How did God sneak into our world? He came as a baby and God placed him in our care. Will God come again to judge us? Yes, but this time there will be no secret about how God is coming among us or if God is truly among us. Every child born of Eve and fathered by Adam bears the imago Dei, the image of God and our opportunity to welcome God without fear or shame depends upon if we are prepared to write that blank check of love that ushers in the Kingdom of Heaven on earth, a mansion for God where only a stable was provided at his first coming.

Blessed Christmas to all.

Monday, December 14, 2009


This past Sunday morning as I was rushing to get ready for the eight o'clock service, Dar Hoover pointed out a beautiful full rainbow arching across the sky right over the church. I stood there taking in this sight and then pulled my cell phone out to try to capture the moment in some sort of digital form.

What really caught my attention was the positioning of two symbols of faith that continue to be part of our consciousness. As you can see from the photograph, the white cross that marks the spot of our community and has since 1893 is seen in juxtaposition with the rainbow.

According to the story told in Genesis 6-9, as human beings grew in number, they also grew in violence towards one another.

The question the story deals with is this: If God were to destroy everything on the earth, but those whom he found to be faithful to him, would things work out differently.

What would your answer be to this question? What if God simply wiped out every person that was violent and wicked, would the human race become non-violent and benevolent in relationship to one another?

What if you, rather than God, got to decide who should be eliminated? Who would be on your list and how well do you think the world would work without such folks?

Our Jewish ancestors took this question very seriously because at the root of the question was an understanding of who God is. Simply put: "Does God make junk?"

So the storyteller shows us that after God flooded the planet from above and below, he discovered that violence against humanity would not really make us less violent.

God said: "I'll never again curse the ground because of people. I know they have this bent toward evil from an early age, but I'll never again kill off everything living as I've just done. For as long as Earth lasts, planting and harvest, cold and heat, summer and winter, day and night will never stop." (Genesis 8:21-22)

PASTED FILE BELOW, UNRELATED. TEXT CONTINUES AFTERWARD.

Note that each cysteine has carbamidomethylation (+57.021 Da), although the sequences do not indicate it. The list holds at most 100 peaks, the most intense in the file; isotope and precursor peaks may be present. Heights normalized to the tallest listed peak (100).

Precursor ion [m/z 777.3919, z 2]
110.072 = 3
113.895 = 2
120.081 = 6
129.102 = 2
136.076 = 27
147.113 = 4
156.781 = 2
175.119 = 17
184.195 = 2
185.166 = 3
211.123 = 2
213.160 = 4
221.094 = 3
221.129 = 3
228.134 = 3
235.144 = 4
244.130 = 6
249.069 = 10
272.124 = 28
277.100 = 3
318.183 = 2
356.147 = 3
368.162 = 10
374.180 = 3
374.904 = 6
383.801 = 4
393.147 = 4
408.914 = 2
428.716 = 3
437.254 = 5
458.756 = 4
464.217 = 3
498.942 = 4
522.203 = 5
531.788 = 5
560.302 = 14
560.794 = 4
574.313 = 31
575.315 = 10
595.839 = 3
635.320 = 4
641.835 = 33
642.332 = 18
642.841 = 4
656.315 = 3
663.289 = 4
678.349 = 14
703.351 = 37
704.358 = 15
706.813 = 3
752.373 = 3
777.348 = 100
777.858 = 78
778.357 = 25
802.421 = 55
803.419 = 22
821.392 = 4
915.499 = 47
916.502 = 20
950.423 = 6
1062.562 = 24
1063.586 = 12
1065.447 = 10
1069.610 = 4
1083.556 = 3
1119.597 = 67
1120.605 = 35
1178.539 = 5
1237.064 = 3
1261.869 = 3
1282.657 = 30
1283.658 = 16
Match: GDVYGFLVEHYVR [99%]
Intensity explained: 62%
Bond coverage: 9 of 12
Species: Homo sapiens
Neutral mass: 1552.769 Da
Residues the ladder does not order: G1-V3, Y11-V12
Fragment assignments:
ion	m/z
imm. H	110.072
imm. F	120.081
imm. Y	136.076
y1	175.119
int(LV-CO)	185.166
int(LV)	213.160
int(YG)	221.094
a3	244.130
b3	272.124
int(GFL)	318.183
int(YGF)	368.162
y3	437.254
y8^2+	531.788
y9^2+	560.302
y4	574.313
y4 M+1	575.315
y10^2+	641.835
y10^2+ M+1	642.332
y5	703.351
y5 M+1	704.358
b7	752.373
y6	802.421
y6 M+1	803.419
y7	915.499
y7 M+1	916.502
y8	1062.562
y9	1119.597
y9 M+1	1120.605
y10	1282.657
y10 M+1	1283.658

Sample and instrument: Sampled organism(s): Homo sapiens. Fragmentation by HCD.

Later in Genesis, chapter 9, God's promise to never use violence against humanity again is repeated with a sign of that promise being the rainbow. Rainbows and rain come together. The sign of the instrument of human destruction is made to be a sign of God's loving promise to never again use violence against humanity.

In Genesis 9:12-16 God continued, "This is the sign of the covenant I am making between me and you and everything living around you and everyone living after you. I'm putting my rainbow in the clouds, a sign of the covenant between me and the Earth. From now on, when I form a cloud over the Earth and the rainbow appears in the cloud, I'll remember my covenant between me and you and everything living, that never again will floodwaters destroy all life. When the rainbow appears in the cloud, I'll see it and remember the eternal covenant between God and everything living, every last living creature on Earth." 17 And God said, "This is the sign of the covenant that I've set up between me and everything living on the Earth."

Is this story really about God's righteous anger lashing out against us in order to eliminate us as a "problem," or is it a story about human violence not being the solution to the problem of evil and violence in the world?

The storytellers of the Bible are brilliant in the way they pose what is an enduring question for us as we seek to live in a violent world.

President Obama, when accepting the Nobel Peace Prize this past week, wrestled with this same question of how evil can be eliminated in the world. The deeper question that may not have been addressed by our President was whether seeking and destroying terrorists in the world will bring about true peace in the world.